At the same time I started working with my Sassy Girls, I was knee-deep in my dissertation research at Tufts University, where I was hoping to find some clues that would help them. I set out to compare typical women's perceived sense of competence and body satisfaction with working and aspiring plus-size models. Why plus-size models? Because, in my view, they beat the odds.

They not only embrace a larger body type, citing a 13 or 14 as an ideal clothing size (my comparison groups cite a size 4 or 5), but they put themselves out there as examples of beautiful, confident women who don't strive to be "thin." I thought, Let's identify and harness these character traits. Let's expose the influences that drive plus-size models and other successful girls and women to feel proud of their bodies, their skills, their "assets," so that other girls, plus-size or not, can learn to be proud of theirs, too.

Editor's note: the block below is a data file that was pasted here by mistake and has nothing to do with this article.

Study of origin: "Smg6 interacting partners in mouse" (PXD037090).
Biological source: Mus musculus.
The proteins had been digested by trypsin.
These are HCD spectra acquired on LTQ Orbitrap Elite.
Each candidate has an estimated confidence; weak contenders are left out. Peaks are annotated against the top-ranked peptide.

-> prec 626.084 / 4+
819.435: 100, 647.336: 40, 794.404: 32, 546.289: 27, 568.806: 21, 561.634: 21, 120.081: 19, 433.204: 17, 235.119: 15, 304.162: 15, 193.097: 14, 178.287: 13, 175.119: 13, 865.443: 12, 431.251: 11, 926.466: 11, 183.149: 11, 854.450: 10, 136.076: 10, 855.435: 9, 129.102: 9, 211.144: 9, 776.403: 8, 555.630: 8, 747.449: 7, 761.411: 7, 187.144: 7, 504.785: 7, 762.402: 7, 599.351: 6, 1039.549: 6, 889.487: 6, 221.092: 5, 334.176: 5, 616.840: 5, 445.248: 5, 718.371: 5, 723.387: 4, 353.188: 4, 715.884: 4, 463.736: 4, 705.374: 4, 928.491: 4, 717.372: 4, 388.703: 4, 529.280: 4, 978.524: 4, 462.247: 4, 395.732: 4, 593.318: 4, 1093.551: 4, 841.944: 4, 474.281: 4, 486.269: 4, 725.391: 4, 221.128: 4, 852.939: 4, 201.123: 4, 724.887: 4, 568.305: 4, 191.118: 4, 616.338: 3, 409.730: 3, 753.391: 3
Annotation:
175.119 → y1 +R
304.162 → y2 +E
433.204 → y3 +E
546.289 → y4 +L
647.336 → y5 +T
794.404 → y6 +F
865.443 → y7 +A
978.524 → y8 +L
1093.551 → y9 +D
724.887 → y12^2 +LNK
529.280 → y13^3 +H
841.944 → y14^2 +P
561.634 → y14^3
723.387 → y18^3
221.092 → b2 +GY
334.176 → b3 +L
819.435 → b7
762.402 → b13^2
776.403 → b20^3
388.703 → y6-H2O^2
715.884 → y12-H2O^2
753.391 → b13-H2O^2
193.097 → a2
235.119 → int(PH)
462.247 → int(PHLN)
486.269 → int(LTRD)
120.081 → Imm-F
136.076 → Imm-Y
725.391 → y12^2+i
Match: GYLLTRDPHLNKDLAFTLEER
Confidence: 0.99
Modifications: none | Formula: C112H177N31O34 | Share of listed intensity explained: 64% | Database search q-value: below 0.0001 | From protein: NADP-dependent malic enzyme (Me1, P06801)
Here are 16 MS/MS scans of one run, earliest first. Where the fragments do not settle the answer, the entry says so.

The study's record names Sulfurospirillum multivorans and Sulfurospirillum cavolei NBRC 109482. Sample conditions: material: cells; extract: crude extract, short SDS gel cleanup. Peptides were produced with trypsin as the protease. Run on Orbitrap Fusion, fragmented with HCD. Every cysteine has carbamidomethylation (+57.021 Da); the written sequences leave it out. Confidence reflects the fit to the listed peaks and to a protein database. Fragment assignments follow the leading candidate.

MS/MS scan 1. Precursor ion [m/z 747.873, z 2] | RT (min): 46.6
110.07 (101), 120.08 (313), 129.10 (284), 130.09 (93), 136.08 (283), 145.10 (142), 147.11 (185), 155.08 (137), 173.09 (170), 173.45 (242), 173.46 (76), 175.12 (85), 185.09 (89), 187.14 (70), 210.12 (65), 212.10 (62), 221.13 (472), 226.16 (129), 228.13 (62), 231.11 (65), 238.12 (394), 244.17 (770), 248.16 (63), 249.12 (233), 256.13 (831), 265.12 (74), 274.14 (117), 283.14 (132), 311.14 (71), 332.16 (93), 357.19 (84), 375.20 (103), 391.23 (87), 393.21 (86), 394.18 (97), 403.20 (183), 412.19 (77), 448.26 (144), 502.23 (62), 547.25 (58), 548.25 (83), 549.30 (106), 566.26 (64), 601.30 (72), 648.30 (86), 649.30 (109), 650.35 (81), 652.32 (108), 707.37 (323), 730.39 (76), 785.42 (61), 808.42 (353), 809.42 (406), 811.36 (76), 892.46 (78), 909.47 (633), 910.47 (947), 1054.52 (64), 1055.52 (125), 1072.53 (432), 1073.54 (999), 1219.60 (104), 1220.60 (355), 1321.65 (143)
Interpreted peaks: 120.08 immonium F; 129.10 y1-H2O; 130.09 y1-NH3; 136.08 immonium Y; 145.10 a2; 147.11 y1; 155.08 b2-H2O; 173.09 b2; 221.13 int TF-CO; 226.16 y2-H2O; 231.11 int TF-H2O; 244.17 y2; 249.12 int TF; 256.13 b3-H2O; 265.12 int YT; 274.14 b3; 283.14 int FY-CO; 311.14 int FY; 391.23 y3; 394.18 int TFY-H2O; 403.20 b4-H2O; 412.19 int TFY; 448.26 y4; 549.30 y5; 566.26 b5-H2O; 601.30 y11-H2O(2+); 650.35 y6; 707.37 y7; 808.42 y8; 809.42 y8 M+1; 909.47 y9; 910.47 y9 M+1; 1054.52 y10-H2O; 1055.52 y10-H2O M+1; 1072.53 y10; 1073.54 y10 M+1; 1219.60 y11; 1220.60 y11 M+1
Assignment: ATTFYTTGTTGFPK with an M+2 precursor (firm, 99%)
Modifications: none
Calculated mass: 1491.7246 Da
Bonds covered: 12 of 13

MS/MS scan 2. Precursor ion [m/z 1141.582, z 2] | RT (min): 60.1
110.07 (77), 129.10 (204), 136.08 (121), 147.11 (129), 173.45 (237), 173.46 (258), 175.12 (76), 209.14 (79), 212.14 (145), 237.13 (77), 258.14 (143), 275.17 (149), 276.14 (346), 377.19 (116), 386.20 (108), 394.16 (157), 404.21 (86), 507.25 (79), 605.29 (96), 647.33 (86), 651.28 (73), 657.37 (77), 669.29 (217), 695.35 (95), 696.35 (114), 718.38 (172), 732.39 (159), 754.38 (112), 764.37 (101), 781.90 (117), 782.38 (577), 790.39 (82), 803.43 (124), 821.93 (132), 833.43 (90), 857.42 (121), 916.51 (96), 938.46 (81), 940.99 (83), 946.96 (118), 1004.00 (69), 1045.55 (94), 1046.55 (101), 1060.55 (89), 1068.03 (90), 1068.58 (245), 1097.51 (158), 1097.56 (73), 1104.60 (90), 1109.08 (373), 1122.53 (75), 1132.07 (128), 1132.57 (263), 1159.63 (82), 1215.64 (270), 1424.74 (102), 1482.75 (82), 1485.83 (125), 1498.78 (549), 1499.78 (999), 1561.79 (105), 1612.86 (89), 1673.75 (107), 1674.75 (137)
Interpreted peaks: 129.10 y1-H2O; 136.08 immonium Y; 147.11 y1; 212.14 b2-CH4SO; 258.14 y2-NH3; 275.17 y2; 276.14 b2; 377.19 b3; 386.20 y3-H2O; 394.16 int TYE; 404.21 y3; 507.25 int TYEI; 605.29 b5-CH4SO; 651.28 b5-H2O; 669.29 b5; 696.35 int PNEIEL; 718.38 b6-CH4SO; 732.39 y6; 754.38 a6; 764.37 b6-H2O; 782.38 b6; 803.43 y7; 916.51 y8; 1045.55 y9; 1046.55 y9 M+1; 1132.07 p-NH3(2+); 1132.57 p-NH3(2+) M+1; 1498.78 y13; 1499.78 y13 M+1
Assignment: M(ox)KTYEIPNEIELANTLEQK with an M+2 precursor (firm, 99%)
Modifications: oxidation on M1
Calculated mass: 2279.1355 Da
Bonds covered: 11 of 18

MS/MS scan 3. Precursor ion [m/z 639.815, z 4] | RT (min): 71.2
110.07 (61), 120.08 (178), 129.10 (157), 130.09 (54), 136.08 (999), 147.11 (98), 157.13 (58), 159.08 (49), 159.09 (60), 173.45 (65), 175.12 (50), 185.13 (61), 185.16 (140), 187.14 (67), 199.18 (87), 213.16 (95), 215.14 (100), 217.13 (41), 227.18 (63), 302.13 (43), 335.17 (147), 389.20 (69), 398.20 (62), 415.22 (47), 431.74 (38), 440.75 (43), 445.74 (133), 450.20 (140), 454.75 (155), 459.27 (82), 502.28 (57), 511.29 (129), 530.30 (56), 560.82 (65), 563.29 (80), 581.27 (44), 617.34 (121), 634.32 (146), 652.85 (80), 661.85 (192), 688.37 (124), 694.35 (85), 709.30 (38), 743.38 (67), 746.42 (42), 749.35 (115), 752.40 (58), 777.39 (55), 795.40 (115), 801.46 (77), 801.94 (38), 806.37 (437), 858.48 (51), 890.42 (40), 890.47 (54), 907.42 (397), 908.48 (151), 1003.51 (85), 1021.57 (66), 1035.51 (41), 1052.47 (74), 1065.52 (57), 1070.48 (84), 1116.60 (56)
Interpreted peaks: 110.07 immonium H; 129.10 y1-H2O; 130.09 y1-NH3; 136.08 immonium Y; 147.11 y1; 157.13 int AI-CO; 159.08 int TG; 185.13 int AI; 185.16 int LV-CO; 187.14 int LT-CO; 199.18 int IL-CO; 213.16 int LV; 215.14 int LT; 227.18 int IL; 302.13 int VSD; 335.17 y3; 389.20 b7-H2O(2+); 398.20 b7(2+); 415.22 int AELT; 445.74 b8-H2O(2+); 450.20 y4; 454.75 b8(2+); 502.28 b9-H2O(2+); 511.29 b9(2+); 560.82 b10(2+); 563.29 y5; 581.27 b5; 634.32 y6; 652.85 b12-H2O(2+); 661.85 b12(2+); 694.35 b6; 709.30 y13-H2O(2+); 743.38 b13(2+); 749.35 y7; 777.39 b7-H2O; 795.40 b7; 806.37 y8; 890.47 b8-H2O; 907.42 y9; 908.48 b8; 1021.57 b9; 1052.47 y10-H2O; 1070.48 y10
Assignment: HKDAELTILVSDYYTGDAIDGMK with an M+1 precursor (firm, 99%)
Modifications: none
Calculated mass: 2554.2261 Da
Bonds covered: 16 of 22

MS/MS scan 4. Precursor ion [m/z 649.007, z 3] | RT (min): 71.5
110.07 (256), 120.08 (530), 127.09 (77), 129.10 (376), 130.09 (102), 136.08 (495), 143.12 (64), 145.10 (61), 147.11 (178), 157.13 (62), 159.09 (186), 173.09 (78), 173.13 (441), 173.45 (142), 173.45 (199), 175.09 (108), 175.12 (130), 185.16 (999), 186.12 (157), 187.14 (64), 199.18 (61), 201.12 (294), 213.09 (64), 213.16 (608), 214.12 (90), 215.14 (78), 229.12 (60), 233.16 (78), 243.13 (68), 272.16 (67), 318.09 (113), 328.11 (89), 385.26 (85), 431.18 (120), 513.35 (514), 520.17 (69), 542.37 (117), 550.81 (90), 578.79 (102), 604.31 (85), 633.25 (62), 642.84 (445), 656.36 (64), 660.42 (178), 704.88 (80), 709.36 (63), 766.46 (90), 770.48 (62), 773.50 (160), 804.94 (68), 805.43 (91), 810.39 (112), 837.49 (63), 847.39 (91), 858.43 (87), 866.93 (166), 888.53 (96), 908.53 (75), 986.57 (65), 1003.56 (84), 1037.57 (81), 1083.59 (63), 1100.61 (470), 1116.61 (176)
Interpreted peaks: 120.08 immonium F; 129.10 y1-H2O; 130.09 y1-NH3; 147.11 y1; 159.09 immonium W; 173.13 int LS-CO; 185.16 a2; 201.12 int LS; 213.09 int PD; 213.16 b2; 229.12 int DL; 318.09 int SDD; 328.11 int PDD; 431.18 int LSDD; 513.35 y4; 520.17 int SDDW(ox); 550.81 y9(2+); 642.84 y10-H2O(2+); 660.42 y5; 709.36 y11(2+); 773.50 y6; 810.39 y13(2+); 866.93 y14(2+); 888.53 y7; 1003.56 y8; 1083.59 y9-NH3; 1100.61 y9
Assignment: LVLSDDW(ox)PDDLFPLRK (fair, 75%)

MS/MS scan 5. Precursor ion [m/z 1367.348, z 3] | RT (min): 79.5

I have a firm conviction in the self-fulfilling feedback loop: You get what you give—and you give what you get. Girls will project the saturated messages they absorb from the many influences around them. So, if you're concerned about your daughter's weight and wondering whether you should be the one to tell her that she is "getting fat" or "putting on too much weight" or "needs to watch it" or "go on a diet," let me tell you now: Don't. Take a good look through this book and you will see who has already beaten you to it: friends, frenemies, acquaintances, advertisers, models, actresses and strangers, all of whom tell her and show her every day and every hour that she needs to be thinner. So many of our girls project grossly distorted images that lead to disordered thinking, disordered eating and disordered behaviors. To figure out how we can go from disordered to fulfilled, we must begin with young girls themselves.